Joe Biden understands that Republicans are going to attack him on the campaign trail for letting Social Security and Medicare go bust (even though they are actively trying to destroy them). He is already working to defeat that argument by proposing a fix for Medicare to keep it solvent for at least 25 more years. He wants to increase the Medicare payroll tax from 3.8% to 5% for people earning over $400,000 per year. The new rate would apply to both earned income and passive income (e.g., interest and dividends).
The plan also requires that pharmaceutical companies pay more into Medicare when they raise their prices faster than inflation. It also caps the cost of certain drugs at $2/month and expands Medicare's power to negotiate drug prices.
Biden clearly understands that saving Medicare and reducing costs of medicine is potentially a winner with seniors. He also knows that when the proposal is turned into a bill it will fail in the House and be filibustered in the Senate if it is also introduced there. Getting a law passed now isn't the goal. He knows which party will oppose all these nice goodies for seniors and will surely mention that a few times on the campaign trail. His message to the seniors will undoubtedly be: "Vote a straight Democratic ticket so we can do all these things for you." Republicans will rant that Biden is a socialist, but no doubt at least some seniors will be thinking "If socialism consists of saving Medicare and lowering my cost of medicine, maybe that isn't so bad." So this is not a serious legislative proposal for this session of Congress, but something to whack the Republicans with when they kill it.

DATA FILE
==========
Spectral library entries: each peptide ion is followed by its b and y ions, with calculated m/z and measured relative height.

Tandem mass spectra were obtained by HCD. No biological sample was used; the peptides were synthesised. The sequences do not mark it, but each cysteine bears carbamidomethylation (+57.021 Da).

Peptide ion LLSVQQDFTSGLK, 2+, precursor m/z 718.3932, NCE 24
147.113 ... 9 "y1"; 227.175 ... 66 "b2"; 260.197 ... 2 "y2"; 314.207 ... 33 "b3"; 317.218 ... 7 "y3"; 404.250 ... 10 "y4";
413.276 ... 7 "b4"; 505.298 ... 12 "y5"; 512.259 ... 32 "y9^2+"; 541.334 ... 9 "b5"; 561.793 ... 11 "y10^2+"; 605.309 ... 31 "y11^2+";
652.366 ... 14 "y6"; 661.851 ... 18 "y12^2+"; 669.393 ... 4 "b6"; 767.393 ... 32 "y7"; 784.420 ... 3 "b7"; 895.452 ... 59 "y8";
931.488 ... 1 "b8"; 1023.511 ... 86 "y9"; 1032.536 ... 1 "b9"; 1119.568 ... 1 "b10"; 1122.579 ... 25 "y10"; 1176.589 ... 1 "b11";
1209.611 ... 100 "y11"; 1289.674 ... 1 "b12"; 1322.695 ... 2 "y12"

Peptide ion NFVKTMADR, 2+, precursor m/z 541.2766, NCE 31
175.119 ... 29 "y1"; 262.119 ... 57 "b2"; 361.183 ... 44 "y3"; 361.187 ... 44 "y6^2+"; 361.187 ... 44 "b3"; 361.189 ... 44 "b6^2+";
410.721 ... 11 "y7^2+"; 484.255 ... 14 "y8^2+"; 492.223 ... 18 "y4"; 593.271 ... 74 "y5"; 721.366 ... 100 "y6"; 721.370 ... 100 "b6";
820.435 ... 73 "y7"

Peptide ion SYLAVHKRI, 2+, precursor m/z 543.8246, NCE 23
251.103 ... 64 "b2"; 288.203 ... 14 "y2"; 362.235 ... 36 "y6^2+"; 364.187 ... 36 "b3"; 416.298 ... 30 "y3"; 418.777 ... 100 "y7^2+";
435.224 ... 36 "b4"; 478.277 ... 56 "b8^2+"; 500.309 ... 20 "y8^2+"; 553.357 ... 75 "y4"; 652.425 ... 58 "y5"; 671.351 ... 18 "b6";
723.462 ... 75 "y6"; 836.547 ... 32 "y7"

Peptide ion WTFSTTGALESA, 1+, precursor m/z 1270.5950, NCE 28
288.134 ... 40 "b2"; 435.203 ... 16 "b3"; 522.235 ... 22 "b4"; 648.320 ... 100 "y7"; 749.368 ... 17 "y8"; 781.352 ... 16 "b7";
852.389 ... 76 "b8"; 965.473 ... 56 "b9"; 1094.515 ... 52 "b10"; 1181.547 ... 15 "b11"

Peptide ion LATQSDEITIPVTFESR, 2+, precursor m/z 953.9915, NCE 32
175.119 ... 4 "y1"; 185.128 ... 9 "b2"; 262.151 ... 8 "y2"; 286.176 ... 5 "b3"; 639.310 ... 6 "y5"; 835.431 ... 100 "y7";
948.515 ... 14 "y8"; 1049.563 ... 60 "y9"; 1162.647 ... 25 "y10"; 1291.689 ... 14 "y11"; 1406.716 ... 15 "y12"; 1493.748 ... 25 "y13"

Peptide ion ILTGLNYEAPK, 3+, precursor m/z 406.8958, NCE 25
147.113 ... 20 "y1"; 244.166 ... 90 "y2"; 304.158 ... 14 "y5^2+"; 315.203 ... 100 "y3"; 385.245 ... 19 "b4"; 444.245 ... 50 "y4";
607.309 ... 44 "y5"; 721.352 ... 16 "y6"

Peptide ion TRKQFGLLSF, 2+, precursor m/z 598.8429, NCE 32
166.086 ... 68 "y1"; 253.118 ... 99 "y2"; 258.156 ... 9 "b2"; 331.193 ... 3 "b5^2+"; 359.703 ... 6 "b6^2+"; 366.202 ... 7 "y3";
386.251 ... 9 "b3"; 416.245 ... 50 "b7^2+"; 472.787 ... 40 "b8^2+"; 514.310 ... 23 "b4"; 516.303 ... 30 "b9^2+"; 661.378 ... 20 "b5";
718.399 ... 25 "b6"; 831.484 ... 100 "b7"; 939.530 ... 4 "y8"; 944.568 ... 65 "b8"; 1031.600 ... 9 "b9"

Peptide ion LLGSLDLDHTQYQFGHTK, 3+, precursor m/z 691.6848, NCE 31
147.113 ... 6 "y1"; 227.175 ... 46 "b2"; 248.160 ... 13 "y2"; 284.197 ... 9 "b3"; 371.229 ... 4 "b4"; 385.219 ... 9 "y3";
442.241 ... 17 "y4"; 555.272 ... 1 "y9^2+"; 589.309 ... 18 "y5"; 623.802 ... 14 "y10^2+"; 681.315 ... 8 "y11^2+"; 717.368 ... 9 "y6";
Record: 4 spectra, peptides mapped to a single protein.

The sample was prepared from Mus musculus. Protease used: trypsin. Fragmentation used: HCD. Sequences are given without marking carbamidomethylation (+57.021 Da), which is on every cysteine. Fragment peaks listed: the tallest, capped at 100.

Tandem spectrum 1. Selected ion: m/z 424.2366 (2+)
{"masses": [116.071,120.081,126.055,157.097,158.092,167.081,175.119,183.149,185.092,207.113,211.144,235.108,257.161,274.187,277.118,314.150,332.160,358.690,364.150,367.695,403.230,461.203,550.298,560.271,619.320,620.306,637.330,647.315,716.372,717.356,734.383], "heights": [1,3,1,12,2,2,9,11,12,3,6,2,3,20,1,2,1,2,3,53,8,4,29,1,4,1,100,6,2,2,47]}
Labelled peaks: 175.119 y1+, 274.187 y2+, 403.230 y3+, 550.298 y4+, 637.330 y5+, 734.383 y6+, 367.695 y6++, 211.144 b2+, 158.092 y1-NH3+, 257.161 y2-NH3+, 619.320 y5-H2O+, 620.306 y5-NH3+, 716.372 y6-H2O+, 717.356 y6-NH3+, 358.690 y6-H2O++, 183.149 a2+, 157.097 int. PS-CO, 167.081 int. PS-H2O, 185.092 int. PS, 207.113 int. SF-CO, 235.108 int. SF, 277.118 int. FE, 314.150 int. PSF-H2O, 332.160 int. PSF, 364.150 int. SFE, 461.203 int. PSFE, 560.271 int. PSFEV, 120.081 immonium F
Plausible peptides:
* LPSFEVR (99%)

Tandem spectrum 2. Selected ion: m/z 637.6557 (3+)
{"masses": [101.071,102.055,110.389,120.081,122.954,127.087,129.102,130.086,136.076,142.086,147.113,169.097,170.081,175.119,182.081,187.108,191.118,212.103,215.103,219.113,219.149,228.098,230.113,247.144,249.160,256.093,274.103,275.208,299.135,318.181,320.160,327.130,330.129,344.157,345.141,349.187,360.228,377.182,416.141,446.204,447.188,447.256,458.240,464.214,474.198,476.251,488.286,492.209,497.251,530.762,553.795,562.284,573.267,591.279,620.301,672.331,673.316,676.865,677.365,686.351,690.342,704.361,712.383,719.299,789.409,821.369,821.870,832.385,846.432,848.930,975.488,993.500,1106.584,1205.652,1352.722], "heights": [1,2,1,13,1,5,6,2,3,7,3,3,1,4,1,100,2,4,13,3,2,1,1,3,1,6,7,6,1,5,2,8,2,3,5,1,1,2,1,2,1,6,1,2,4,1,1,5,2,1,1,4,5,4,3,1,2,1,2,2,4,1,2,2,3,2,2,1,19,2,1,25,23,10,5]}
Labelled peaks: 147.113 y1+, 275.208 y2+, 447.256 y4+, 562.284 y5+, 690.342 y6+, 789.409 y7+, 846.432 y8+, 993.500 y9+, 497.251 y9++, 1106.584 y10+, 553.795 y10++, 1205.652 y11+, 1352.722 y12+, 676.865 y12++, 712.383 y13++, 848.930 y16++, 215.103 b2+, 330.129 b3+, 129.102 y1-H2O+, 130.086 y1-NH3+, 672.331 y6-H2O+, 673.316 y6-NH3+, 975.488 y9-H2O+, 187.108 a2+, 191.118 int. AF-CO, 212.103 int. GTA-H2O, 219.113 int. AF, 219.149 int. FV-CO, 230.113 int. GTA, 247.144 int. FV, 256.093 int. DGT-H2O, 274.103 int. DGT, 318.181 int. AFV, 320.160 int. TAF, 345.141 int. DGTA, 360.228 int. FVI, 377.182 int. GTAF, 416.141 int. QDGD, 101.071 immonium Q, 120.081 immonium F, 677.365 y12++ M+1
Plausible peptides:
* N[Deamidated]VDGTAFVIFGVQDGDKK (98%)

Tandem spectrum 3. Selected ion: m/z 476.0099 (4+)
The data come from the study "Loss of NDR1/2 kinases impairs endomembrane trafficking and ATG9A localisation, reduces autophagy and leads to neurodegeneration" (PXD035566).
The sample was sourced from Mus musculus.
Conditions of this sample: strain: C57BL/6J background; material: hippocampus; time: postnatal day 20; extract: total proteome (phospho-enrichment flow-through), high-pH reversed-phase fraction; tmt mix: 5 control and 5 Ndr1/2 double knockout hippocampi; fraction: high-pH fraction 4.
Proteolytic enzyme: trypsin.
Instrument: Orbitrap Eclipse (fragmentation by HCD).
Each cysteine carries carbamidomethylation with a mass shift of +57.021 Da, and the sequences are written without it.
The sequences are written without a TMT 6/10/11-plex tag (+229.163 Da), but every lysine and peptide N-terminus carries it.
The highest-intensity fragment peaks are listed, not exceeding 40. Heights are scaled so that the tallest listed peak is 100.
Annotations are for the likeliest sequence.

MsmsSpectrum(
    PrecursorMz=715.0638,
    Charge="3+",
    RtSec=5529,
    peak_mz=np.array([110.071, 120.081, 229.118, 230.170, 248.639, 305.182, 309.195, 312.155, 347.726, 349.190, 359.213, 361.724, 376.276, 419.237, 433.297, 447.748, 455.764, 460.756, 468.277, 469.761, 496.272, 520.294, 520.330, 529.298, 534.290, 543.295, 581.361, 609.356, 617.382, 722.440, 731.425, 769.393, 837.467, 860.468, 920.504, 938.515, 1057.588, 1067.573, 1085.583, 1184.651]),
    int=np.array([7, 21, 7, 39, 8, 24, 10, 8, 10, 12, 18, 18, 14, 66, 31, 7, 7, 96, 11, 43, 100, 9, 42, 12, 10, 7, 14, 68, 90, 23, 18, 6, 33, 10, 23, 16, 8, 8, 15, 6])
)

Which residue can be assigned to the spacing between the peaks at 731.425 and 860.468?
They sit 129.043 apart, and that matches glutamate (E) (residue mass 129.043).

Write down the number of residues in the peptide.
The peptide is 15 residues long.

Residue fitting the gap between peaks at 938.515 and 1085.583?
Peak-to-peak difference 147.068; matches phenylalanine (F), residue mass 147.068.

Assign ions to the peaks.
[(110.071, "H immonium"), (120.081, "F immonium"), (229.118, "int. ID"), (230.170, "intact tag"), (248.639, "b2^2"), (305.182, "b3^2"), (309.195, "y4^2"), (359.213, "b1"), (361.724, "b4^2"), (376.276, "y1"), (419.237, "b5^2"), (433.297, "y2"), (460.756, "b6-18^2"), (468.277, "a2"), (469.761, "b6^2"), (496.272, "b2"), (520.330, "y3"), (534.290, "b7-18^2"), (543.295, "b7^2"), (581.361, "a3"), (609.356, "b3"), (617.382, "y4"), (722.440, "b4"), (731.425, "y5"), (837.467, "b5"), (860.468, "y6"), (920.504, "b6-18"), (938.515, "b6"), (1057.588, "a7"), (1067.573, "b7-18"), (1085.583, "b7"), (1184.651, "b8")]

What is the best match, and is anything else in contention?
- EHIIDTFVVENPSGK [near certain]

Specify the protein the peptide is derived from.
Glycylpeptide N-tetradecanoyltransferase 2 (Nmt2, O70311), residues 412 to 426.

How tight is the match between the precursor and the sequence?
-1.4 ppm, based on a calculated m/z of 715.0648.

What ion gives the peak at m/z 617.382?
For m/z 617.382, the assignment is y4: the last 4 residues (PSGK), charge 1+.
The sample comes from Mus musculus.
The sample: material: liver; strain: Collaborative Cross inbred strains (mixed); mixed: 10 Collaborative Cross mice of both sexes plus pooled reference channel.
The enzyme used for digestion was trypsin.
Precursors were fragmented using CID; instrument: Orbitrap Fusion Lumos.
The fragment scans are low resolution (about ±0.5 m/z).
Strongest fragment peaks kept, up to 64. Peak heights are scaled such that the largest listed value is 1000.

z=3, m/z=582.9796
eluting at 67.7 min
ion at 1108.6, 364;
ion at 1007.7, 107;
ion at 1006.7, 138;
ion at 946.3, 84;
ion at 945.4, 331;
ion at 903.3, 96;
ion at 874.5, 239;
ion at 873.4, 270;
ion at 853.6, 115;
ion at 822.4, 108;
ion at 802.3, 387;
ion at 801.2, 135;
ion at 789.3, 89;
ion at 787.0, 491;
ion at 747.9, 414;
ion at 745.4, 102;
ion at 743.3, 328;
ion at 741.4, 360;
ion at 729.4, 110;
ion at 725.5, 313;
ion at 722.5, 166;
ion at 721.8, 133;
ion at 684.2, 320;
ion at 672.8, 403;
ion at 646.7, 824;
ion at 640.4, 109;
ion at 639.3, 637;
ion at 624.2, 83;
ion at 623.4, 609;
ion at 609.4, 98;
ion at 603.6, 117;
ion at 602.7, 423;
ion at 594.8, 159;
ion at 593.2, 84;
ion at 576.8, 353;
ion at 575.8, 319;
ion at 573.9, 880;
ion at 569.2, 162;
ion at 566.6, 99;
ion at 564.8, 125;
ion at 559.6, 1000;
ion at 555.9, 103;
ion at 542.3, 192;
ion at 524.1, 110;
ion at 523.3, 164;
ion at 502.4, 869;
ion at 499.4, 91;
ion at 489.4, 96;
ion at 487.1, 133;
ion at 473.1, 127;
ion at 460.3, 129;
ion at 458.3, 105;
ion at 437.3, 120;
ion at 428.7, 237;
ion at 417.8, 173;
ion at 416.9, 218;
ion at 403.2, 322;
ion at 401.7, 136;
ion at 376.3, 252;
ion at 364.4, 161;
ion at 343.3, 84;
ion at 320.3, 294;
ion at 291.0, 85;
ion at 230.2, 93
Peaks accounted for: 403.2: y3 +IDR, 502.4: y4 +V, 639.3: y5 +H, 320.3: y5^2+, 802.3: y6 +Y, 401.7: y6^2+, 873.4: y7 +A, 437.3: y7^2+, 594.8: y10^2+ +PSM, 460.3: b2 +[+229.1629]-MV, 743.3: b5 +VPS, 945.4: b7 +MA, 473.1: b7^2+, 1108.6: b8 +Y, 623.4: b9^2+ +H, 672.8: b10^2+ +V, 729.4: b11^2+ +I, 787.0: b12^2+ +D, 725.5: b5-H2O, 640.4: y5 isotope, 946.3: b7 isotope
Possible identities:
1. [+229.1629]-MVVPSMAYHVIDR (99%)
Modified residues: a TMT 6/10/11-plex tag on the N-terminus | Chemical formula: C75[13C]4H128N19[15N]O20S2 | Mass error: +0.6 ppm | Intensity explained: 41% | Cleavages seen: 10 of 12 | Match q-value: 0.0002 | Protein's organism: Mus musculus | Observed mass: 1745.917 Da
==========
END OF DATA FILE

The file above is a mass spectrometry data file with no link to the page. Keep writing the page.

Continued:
Biden's budget for 2023 will be released today. It is expected to cut the federal deficit by $3 trillion over the next 10 years. It will have some higher taxes and also cut some wasteful spending, something Republicans are always demanding. Only Biden's idea of wasteful spending is giving money to Big Oil and Bog Pharma, which probably isn't every Republican's idea of wasteful spending.
Presidential budgets rarely pass Congress unscathed, especially when the opposition party controls one of the two chambers. Nevertheless, House Republicans can't just remove everything they don't like because the budget also has to pass the Senate. It will be a nasty battle between the upper and lower chambers. (V)